All three of these groupings now form part of my "Brown" Hussite contingent. 


  1. Peter, is your excellent series on the Hussites a veiled attempt at drawing those of weak willpower into a new period? Likely to snare a few, I guess.

    By the way, your Kingmaker figures are outstanding!

    1. I wouldn't know anyone who fits that description, Jon! :-)

      Well, of course I have a number of motivations for my Hussite posts...
      1) show off my collection
      2) Raise awareness of the Hussite Rebellion, which is fascinating (if rather gruesome reading at times) on the multiple levels I have discussed already. I have yet to meet a lay person who has ever heard of them, and even most wargamers, unless they have an interest in the Late Middle Ages or Renaissance are usually almost completely unaware of them. I shall have to inquire of clergy some time about their awareness of the Hussites.
      3) Draw those weak of willpower into a new period. :-)

      In all honesty, I do think the Hussites are a niche interest as far as building an army. It's either got to be the coolness factor of the War Wagons or historical interest to drive collecting a rather unique force. It makes the most sense if you already have other armies from similar eras, i.e., HYW, WotR, Swiss Burgundian Wars, Condotierre wars of the 15th Century, and so on. At least then there is little need to collect a second army for the Catholic "Crusaders"; troops from other armies can be pressed into service to represent them.

  2. Every time I look at these I can feel my willpower wavering. Not having any opposing armies for the Hussites I dare not venture into this period, but it is very tempting when I look at these.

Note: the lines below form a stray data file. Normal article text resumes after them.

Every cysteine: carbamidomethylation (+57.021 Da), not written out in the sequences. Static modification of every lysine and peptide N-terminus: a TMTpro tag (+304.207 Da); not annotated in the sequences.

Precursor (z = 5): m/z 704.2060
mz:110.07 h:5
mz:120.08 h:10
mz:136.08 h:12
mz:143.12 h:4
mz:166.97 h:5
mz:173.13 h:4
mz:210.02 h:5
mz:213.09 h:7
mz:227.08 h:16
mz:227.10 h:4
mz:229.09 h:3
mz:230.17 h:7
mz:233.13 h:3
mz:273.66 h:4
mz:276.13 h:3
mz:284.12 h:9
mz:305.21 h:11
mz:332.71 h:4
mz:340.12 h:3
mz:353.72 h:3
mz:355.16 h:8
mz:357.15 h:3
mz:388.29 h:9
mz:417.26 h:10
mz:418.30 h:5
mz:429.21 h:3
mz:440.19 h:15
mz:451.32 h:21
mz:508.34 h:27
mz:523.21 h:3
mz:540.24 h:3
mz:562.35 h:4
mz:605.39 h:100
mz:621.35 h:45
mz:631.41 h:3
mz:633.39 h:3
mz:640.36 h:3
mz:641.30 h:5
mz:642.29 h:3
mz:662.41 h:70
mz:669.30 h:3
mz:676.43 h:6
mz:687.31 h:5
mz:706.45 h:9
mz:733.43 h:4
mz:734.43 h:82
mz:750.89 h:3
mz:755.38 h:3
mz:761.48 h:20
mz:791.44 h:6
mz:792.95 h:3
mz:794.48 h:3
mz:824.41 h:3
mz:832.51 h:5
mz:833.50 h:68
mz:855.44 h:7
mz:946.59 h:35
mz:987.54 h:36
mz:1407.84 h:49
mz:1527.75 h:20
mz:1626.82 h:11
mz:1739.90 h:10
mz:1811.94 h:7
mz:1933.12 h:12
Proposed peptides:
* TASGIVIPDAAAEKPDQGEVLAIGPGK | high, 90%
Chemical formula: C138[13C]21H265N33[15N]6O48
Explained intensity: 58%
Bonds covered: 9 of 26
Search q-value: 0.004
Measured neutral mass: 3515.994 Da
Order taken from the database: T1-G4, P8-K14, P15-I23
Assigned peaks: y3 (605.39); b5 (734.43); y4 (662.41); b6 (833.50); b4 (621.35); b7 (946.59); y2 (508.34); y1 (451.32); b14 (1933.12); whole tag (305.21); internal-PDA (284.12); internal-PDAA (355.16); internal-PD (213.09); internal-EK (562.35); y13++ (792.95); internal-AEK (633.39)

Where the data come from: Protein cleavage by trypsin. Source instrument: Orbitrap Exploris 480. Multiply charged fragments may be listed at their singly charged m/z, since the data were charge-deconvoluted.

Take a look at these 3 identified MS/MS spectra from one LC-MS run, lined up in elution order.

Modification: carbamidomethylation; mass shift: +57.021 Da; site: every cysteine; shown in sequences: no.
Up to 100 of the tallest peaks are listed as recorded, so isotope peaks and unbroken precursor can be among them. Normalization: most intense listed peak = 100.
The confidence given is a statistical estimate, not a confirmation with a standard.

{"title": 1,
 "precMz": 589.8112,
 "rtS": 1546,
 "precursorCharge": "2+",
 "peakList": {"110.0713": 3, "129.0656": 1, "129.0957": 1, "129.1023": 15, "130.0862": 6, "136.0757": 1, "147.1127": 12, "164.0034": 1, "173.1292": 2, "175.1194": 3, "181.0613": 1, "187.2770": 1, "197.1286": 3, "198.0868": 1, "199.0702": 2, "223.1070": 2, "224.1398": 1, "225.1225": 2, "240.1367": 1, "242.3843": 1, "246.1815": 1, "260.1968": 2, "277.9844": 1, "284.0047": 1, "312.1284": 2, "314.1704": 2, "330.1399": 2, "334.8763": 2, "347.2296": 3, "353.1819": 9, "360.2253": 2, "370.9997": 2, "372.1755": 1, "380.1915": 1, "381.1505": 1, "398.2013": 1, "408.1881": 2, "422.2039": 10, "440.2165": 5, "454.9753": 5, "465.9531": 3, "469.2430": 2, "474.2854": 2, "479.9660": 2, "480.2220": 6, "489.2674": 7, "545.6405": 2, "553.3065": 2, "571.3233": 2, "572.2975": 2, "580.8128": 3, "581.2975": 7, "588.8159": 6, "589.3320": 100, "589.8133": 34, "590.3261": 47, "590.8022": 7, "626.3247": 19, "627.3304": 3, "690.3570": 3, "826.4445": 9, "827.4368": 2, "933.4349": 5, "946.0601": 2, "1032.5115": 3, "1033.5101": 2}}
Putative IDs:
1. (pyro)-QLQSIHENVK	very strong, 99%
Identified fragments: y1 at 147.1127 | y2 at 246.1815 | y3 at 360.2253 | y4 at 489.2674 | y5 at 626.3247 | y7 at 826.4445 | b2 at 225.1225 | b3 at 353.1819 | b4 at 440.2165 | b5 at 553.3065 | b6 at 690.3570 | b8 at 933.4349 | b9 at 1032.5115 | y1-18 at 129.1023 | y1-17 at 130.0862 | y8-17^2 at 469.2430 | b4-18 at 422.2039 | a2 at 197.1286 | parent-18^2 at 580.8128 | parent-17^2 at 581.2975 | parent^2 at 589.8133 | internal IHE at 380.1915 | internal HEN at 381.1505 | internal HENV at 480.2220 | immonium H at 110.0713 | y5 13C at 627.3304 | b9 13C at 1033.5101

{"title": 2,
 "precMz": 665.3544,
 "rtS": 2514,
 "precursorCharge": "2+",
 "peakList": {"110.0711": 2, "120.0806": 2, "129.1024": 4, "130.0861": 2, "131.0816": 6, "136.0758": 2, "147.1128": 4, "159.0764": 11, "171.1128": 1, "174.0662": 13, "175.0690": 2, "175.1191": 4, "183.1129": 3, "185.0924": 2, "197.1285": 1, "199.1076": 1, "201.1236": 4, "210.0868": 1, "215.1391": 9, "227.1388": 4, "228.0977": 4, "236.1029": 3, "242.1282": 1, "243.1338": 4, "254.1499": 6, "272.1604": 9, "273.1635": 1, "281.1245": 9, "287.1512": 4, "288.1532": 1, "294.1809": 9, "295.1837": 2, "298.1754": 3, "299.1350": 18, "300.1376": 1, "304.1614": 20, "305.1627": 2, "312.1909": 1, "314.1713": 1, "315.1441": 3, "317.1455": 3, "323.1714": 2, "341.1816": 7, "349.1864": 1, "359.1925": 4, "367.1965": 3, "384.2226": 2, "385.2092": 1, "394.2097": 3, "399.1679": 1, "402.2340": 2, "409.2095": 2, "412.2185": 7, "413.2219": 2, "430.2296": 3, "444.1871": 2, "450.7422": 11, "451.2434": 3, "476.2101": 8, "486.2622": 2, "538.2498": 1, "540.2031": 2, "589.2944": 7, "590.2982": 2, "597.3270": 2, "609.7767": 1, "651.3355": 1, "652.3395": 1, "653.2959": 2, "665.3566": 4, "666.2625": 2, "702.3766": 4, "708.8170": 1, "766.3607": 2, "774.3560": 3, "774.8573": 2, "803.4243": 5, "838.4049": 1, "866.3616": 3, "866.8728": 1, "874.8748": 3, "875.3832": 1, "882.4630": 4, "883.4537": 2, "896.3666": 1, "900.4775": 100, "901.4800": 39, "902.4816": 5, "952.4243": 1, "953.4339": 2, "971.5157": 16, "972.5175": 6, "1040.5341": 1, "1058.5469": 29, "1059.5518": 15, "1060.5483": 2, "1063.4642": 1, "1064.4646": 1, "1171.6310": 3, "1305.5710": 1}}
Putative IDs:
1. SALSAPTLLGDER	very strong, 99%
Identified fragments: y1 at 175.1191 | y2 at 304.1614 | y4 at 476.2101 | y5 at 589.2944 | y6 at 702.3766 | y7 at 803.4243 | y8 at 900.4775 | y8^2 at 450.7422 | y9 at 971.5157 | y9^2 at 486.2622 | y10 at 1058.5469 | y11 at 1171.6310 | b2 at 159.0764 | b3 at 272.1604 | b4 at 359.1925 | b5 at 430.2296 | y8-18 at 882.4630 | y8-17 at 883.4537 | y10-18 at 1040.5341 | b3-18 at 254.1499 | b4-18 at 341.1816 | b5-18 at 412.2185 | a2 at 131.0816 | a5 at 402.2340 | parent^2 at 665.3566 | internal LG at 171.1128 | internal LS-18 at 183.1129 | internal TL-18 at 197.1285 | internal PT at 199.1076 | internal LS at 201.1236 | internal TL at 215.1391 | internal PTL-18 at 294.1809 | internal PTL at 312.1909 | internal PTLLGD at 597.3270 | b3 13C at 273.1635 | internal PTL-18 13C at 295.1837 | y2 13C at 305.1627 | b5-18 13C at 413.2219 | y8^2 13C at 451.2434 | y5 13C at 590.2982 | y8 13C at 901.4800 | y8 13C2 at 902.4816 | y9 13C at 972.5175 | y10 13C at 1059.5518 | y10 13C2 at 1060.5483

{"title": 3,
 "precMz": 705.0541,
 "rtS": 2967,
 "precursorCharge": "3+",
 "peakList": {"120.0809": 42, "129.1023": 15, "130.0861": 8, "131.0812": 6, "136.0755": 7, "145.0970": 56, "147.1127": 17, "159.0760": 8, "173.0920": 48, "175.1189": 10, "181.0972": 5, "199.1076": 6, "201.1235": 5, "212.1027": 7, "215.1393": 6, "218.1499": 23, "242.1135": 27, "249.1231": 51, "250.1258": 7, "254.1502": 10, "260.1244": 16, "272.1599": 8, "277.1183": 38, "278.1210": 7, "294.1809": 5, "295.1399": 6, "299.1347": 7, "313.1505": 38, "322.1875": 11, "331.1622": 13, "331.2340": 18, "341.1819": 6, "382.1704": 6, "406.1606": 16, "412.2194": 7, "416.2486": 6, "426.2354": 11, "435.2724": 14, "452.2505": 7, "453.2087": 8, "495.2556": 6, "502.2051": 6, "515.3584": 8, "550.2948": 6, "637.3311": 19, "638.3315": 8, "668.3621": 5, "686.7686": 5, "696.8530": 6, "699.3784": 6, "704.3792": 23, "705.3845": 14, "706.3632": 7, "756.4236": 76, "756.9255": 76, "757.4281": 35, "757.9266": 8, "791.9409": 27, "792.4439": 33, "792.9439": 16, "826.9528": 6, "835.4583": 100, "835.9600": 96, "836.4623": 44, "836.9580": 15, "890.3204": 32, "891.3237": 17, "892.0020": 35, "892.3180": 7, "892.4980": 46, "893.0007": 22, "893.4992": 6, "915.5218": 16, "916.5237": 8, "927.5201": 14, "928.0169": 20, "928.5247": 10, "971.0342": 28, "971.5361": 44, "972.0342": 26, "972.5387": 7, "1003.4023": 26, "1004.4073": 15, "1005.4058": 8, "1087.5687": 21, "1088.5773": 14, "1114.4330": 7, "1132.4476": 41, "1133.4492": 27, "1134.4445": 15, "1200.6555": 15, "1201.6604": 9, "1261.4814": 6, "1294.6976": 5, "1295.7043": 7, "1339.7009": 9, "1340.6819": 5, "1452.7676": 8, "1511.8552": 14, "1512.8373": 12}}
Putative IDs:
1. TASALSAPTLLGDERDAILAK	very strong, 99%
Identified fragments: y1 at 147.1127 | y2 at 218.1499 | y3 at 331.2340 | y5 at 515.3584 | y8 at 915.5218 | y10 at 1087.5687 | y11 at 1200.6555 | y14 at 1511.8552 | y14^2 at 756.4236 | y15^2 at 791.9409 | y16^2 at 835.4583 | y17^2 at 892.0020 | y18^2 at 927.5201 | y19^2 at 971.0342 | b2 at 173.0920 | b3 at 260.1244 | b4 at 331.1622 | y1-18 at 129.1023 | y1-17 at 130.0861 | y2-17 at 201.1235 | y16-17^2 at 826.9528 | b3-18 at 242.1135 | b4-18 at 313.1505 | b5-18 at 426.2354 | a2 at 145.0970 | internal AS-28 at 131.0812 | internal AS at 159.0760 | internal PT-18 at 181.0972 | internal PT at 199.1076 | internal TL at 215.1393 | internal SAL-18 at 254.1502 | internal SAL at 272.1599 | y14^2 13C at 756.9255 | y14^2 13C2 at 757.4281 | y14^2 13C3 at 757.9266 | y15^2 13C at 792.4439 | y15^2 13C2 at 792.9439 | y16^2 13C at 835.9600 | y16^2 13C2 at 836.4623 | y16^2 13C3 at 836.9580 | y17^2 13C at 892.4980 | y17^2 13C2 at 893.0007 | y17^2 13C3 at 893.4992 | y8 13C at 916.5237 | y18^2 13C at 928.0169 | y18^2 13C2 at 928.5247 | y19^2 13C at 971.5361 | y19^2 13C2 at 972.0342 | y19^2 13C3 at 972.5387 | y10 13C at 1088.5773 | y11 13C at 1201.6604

1. Thanks, Lawrence. There is plenty of time to branch off in another direction later on...

  3. Slight painting hand twitches felt.... "can I paint Hussites please" asks the controlling rabbit brain? But finances department still holding the purse strings tight.

    Love the pole arm chaps. Just waiting for the brawl to start. Noted my latin name on our banner "Veritas". Future Harvard students Peter?

    Michael aka WR

    1. The exchequer has final say, as well as the lead pile surveyor! Certainly if you ever need an excuse to paint men with Flails, the Hussites are carrot's crunch in that regard!

      IIRC the crest of Harvard does indeed feature 3 books and "Veritas" ("Truth"). Curiously, one my office staff's granddaughters shares your last name... as a first name!

  4. Especially nice looking hussites, and you've given them a lovely paint job let us hope in time you'll forget about the crossbows, but I doubt it!
    Best Iain

    1. Thanks, Iain.
      As for the crossbows, well, they're done, so until one breaks off I'll forget about them. I was seriously at the point of starting to look for my 40 year old soldering iron for those things! That's about the only way I can imagine they thought anyone was going to be able to attach them!

    2. PS: on the plus side I will say the detail on the crossbows is very good, including the bowstrings!

  5. lovely figures and brush work Pete!

  6. The Adamites seem to have had numerous resurgences in modern times, such as some communities of the '60s?!

    1. There were remnants of the Adamite movement after the Hussite wars in the back country, but they were harmless so most decent folk just tried not to notice them. I'm sure you recall the hippie movement of the 1960's - that certainly shocked and offended many people then. Imagine what it would have been like in the very intensely conservative late middle ages!

  7. Enjoyed this very much. I am using Kingmaker's figures to depict the Hussites after Lipan - fighting Hunyadi under Jan Jiskra z Brabdysa and then against the Turks. In a shameless plug there is interesting material on Zizka, Jiskra and other Captains in the Northern Counties in my book on Janos Hunyadi - free samples on the vexilia website.